As a psychologist trained to use the slim DSM-II, a 134-page, 6-by-9-inch, mustard-colored, spiral-bound compendium, I was intimidated by the new and expanded DSM-III in 1980. We now had five axes for making a diagnosis and many more mental disorders to choose from in this 494-page, green-colored bible of classification.
An explosion of treatment programs for many of these disorders occurred in the 1980s, especially inpatient programs for troubled adolescents and chemically dependent patients. These programs became big business because health insurance plans—rather than patients—were paying for this treatment. As costs soared, another type of business came into being, the managed behavioral healthcare organization (MBHO).
Both managed care and the DSM (now version IV-TR) are still with us, but market forces are driving some significant changes today, and managed care is about to seek a divorce from the DSM. While managed care still has a very warm regard for the DSM, this divorce is grounded in a desire to grow.
Managed care companies are seeking to expand their services to new populations and grow their annual revenues, and an ongoing commitment to the DSM's diagnosis-based model is overly restrictive. MBHOs traditionally have provided treatment for people seeking care for the mental and substance use (M/SU) disorders found in the DSM. While millions of people each year with M/SU disorders are not receiving the specialty care they need, even more people without a formal DSM diagnosis need to change their behavior in some way to maintain their health. MBHOs are strategizing how to reach these people. They do not simply represent an avenue for growth; these potential patients need the very skills that behavioral healthcare professionals possess as core capabilities: that is, to help people change behavior.
Behavioral healthcare professionals spend years in training programs focusing on techniques for helping people, and they tend to think of these techniques or services as the “product” they bring to market. If one instead focuses on the results to be produced, it might be said that their real product is clinical change. This may entail changing self-defeating thoughts, as are commonly found with mood disorders; negative behaviors, as are found with externalizing disorders such as conduct disorder; or an unhealthy lifestyle, as can be found to some degree in almost all of us. An unhealthy lifestyle can range from an unhealthy diet and inadequate exercise to the hazardous consumption of drugs and alcohol.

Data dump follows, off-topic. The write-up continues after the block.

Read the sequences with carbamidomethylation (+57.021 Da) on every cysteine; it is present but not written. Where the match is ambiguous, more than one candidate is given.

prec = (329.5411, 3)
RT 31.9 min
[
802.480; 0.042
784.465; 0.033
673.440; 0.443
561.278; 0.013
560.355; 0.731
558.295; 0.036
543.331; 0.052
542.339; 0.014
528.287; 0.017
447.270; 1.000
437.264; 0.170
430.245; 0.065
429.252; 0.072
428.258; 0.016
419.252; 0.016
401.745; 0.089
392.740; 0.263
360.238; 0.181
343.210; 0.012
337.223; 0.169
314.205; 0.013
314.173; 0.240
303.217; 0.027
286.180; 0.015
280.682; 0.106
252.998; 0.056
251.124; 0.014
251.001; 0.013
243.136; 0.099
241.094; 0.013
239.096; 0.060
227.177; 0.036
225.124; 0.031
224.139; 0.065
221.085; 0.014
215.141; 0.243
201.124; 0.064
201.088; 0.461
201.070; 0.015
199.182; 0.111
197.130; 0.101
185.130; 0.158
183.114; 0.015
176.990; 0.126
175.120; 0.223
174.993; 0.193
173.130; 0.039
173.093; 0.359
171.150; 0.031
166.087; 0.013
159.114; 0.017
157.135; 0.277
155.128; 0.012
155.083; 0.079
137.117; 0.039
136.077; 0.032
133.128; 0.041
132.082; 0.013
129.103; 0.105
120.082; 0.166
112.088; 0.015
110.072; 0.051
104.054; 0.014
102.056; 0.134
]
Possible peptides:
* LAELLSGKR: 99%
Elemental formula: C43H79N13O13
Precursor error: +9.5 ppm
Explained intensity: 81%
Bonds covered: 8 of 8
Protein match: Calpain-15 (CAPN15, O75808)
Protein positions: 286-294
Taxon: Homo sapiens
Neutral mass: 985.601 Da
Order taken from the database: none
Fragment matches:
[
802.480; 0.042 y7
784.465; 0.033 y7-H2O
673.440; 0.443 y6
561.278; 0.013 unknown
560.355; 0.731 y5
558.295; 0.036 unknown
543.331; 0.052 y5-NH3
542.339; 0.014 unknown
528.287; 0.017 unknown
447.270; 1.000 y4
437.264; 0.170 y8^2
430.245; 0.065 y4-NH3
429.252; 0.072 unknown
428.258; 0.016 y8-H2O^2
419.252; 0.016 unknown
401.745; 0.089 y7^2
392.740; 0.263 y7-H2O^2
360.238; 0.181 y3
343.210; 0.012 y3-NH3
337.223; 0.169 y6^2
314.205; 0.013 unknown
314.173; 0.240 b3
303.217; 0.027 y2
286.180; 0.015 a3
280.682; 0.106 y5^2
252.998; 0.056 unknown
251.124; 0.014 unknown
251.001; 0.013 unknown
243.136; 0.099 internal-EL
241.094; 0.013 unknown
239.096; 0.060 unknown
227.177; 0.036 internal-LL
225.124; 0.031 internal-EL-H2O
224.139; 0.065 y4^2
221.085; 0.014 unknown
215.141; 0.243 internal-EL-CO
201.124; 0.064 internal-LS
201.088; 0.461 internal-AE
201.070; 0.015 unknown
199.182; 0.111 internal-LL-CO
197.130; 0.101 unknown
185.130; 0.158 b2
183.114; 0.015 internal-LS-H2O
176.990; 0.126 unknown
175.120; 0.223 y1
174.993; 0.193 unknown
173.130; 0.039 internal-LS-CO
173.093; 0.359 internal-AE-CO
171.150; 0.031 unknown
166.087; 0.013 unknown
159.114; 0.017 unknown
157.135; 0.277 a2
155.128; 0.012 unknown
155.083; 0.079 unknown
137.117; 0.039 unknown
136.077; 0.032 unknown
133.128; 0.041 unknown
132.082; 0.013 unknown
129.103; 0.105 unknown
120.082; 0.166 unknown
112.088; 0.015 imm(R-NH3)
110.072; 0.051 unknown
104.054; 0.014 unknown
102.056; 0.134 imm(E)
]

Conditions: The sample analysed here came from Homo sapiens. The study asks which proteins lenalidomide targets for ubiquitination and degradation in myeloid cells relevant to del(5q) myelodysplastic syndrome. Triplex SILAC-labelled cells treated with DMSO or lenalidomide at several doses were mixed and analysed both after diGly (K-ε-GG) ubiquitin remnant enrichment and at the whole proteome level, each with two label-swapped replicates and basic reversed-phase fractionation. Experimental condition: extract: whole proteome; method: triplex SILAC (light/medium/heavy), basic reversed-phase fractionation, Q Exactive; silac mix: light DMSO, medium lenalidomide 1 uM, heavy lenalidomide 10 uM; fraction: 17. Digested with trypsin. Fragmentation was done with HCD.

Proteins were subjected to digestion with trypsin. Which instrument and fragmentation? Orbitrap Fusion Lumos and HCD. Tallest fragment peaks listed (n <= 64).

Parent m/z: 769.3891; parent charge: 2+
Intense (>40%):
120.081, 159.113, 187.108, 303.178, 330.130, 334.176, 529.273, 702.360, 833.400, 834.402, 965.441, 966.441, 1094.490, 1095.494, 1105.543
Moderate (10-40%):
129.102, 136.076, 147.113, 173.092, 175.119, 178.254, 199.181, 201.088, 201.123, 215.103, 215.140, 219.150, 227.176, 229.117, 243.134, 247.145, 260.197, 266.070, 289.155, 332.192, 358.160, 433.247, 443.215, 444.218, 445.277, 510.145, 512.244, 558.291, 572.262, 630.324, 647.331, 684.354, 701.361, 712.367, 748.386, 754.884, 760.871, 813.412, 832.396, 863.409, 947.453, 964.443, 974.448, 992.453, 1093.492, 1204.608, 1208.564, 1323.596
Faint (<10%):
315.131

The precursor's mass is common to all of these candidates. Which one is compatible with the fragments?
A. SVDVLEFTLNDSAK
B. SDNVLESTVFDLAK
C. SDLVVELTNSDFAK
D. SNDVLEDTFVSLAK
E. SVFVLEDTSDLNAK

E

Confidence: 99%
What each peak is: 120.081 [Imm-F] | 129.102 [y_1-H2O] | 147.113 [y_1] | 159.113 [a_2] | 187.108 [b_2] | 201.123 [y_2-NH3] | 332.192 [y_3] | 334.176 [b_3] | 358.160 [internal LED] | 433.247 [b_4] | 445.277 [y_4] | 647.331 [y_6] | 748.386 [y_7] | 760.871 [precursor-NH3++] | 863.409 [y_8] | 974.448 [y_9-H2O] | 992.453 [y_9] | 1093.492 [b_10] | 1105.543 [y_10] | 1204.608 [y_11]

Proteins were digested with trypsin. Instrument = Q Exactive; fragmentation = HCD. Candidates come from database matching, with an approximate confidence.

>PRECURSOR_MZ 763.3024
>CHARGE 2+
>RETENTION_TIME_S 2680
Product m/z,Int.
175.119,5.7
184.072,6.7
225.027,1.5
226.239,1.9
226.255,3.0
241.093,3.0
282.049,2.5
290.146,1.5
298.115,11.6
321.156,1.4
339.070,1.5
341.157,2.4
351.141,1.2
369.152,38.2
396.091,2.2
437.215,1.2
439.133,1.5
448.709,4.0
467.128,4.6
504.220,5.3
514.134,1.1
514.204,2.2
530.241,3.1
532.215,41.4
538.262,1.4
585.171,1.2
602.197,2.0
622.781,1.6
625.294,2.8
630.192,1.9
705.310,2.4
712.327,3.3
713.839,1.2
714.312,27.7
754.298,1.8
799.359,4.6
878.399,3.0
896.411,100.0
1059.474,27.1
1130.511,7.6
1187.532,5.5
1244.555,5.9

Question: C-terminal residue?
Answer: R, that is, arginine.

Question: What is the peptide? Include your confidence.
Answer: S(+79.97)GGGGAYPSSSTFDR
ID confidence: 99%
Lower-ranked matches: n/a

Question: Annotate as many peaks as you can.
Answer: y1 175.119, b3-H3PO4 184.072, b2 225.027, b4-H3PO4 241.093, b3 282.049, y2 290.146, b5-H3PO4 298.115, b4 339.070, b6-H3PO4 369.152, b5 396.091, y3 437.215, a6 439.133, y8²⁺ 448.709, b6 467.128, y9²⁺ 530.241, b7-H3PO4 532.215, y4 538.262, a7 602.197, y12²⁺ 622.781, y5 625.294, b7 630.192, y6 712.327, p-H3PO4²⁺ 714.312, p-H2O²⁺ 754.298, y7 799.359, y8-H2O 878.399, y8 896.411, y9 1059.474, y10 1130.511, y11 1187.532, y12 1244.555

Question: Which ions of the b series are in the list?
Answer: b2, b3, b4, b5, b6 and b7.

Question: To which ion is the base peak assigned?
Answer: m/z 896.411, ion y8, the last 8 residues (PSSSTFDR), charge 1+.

Another behavior problem is not following the doctor's orders. Millions of people each year fail to take medications as prescribed, follow special diets as ordered, or complete recommended clinical tests or procedures. One need not have a mental disorder (or a DSM diagnosis) to engage in any of these problematic behaviors, and their consequences can be severe. One common example is the person with diabetes who risks loss of major bodily systems and premature death as a result of noncompliance with treatment recommendations.
This focus on behavior change in the broader healthcare arena has been well recognized and, in fact, for the past decade disease management (DM) companies have been working with patients with chronic disease states such as diabetes to follow doctors’ orders and embrace a healthy lifestyle.
So what is motivating MBHOs to seek a divorce from the DSM? New scientific discoveries in behavioral healthcare are not driving this change. We have understood for decades how the mind and body are connected in illness, whether seen through the alarming comorbidity rates of depression with chronic medical diseases or how maintaining a healthy diet is critical in managing disorders such as diabetes and congestive heart failure. The main question now is who should take charge of helping people change the behaviors that threaten their health, and the answer lies more with market forces than with science.
The behavioral healthcare industry finds itself today at the crossroads of need and opportunity. We need to control spending on healthcare in the United States. Medical costs continue to climb and are projected to consume 20% of the gross domestic product in ten years, with employers such as GM insisting that healthcare costs are one of the major factors affecting their profitability. Medical costs are high for many reasons, but two clear components are relevant to the behavioral healthcare industry in this discussion: (1) extremely high-cost patients with comorbid medical and behavioral disorders, and (2) patients who don't change their problematic behaviors and continue to need expensive medical treatments as a result.
The opportunity for the industry is that no systems are in place to adequately address these needs. This is an opportunity that could reduce overall healthcare costs and improve patient outcomes.
One might argue that this opportunity requires us to embrace the DSM as we seek to identify undetected cases of depression and anxiety, and put treatment in the hands of licensed behavioral healthcare professionals rather than primary care doctors who have had mediocre results. Or should we not simply encourage DM companies to enhance their DSM capabilities and have their nurses address all comorbid conditions in their contacts with patients and doctors?
These options represent one possibility, but the alternative is for the behavioral healthcare industry to assert its expertise in the realm of behavior change in a global way. In other words, rather than training medical professionals to better understand DSM disorders, patients might be better served by having behavior specialists focus with patients on achieving health-promoting changes.